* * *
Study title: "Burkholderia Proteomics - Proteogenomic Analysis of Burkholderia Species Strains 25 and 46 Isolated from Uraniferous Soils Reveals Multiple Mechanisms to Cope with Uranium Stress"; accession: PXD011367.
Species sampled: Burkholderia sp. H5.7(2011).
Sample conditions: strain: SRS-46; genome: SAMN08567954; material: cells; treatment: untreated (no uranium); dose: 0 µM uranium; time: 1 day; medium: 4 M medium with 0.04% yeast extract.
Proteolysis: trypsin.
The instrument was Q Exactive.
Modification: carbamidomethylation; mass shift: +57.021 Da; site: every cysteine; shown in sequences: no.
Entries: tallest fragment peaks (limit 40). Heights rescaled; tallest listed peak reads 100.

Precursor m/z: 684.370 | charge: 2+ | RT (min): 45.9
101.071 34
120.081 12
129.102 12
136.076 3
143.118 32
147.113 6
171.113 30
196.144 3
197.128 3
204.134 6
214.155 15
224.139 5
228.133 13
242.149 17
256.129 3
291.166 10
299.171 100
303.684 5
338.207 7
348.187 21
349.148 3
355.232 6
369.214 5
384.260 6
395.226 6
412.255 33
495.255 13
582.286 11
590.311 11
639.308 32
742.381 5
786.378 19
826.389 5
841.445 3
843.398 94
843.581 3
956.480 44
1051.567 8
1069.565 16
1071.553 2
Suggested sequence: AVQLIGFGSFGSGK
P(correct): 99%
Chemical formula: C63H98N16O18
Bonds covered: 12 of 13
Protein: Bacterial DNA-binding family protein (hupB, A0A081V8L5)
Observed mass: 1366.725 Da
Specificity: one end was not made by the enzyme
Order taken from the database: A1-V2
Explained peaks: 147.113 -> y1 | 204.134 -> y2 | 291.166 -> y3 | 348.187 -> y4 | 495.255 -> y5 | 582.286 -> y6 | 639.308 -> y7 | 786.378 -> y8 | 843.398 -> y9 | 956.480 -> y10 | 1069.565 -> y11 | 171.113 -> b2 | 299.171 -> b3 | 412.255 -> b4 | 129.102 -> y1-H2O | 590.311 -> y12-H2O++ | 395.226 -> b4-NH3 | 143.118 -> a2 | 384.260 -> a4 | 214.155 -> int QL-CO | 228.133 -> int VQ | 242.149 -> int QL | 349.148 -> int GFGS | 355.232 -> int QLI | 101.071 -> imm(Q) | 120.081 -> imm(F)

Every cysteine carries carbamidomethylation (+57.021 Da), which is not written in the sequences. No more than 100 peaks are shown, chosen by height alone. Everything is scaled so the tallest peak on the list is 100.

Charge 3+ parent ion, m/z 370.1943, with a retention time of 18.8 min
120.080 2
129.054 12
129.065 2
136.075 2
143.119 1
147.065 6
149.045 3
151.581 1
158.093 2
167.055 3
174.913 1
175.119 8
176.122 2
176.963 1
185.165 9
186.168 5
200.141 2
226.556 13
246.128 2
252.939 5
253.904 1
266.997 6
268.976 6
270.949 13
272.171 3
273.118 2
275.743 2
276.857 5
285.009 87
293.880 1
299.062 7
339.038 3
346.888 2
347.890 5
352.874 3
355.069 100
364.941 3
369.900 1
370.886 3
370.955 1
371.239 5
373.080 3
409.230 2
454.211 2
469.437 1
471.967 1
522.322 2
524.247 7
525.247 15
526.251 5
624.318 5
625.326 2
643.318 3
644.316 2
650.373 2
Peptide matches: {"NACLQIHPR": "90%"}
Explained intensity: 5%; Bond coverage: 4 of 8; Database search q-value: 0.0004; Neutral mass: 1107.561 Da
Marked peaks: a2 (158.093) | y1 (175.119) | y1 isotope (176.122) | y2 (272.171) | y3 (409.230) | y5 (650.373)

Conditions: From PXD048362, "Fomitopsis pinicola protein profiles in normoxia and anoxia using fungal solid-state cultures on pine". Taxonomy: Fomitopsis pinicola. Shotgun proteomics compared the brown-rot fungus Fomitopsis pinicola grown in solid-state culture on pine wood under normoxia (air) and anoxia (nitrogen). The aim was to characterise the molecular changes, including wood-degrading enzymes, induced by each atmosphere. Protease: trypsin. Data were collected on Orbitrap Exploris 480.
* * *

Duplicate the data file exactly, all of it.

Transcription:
Study title: "Burkholderia Proteomics - Proteogenomic Analysis of Burkholderia Species Strains 25 and 46 Isolated from Uraniferous Soils Reveals Multiple Mechanisms to Cope with Uranium Stress"; accession: PXD011367.
Species sampled: Burkholderia sp. H5.7(2011).
Sample conditions: strain: SRS-46; genome: SAMN08567954; material: cells; treatment: untreated (no uranium); dose: 0 µM uranium; time: 1 day; medium: 4 M medium with 0.04% yeast extract.
Proteolysis: trypsin.
The instrument was Q Exactive.
Modification: carbamidomethylation; mass shift: +57.021 Da; site: every cysteine; shown in sequences: no.
Entries: tallest fragment peaks (limit 40). Heights rescaled; tallest listed peak reads 100.

Precursor m/z: 684.370 | charge: 2+ | RT (min): 45.9
101.071 34
120.081 12
129.102 12
136.076 3
143.118 32
147.113 6
171.113 30
196.144 3
197.128 3
204.134 6
214.155 15
224.139 5
228.133 13
242.149 17
256.129 3
291.166 10
299.171 100
303.684 5
338.207 7
348.187 21
349.148 3
355.232 6
369.214 5
384.260 6
395.226 6
412.255 33
495.255 13
582.286 11
590.311 11
639.308 32
742.381 5
786.378 19
826.389 5
841.445 3
843.398 94
843.581 3
956.480 44
1051.567 8
1069.565 16
1071.553 2
Suggested sequence: AVQLIGFGSFGSGK
P(correct): 99%
Chemical formula: C63H98N16O18
Bonds covered: 12 of 13
Protein: Bacterial DNA-binding family protein (hupB, A0A081V8L5)
Observed mass: 1366.725 Da
Specificity: one end was not made by the enzyme
Order taken from the database: A1-V2
Explained peaks: 147.113 -> y1 | 204.134 -> y2 | 291.166 -> y3 | 348.187 -> y4 | 495.255 -> y5 | 582.286 -> y6 | 639.308 -> y7 | 786.378 -> y8 | 843.398 -> y9 | 956.480 -> y10 | 1069.565 -> y11 | 171.113 -> b2 | 299.171 -> b3 | 412.255 -> b4 | 129.102 -> y1-H2O | 590.311 -> y12-H2O++ | 395.226 -> b4-NH3 | 143.118 -> a2 | 384.260 -> a4 | 214.155 -> int QL-CO | 228.133 -> int VQ | 242.149 -> int QL | 349.148 -> int GFGS | 355.232 -> int QLI | 101.071 -> imm(Q) | 120.081 -> imm(F)

Every cysteine carries carbamidomethylation (+57.021 Da), which is not written in the sequences. No more than 100 peaks are shown, chosen by height alone. Everything is scaled so the tallest peak on the list is 100.

Charge 3+ parent ion, m/z 370.1943, with a retention time of 18.8 min
120.080 2
129.054 12
129.065 2
136.075 2
143.119 1
147.065 6
149.045 3
151.581 1
158.093 2
167.055 3
174.913 1
175.119 8
176.122 2
176.963 1
185.165 9
186.168 5
200.141 2
226.556 13
246.128 2
252.939 5
253.904 1
266.997 6
268.976 6
270.949 13
272.171 3
273.118 2
275.743 2
276.857 5
285.009 87
293.880 1
299.062 7
339.038 3
346.888 2
347.890 5
352.874 3
355.069 100
364.941 3
369.900 1
370.886 3
370.955 1
371.239 5
373.080 3
409.230 2
454.211 2
469.437 1
471.967 1
522.322 2
524.247 7
525.247 15
526.251 5
624.318 5
625.326 2
643.318 3
644.316 2
650.373 2
Peptide matches: {"NACLQIHPR": "90%"}
Explained intensity: 5%; Bond coverage: 4 of 8; Database search q-value: 0.0004; Neutral mass: 1107.561 Da
Marked peaks: a2 (158.093) | y1 (175.119) | y1 isotope (176.122) | y2 (272.171) | y3 (409.230) | y5 (650.373)

Conditions: From PXD048362, "Fomitopsis pinicola protein profiles in normoxia and anoxia using fungal solid-state cultures on pine". Taxonomy: Fomitopsis pinicola. Shotgun proteomics compared the brown-rot fungus Fomitopsis pinicola grown in solid-state culture on pine wood under normoxia (air) and anoxia (nitrogen). The aim was to characterise the molecular changes, including wood-degrading enzymes, induced by each atmosphere. Protease: trypsin. Data were collected on Orbitrap Exploris 480.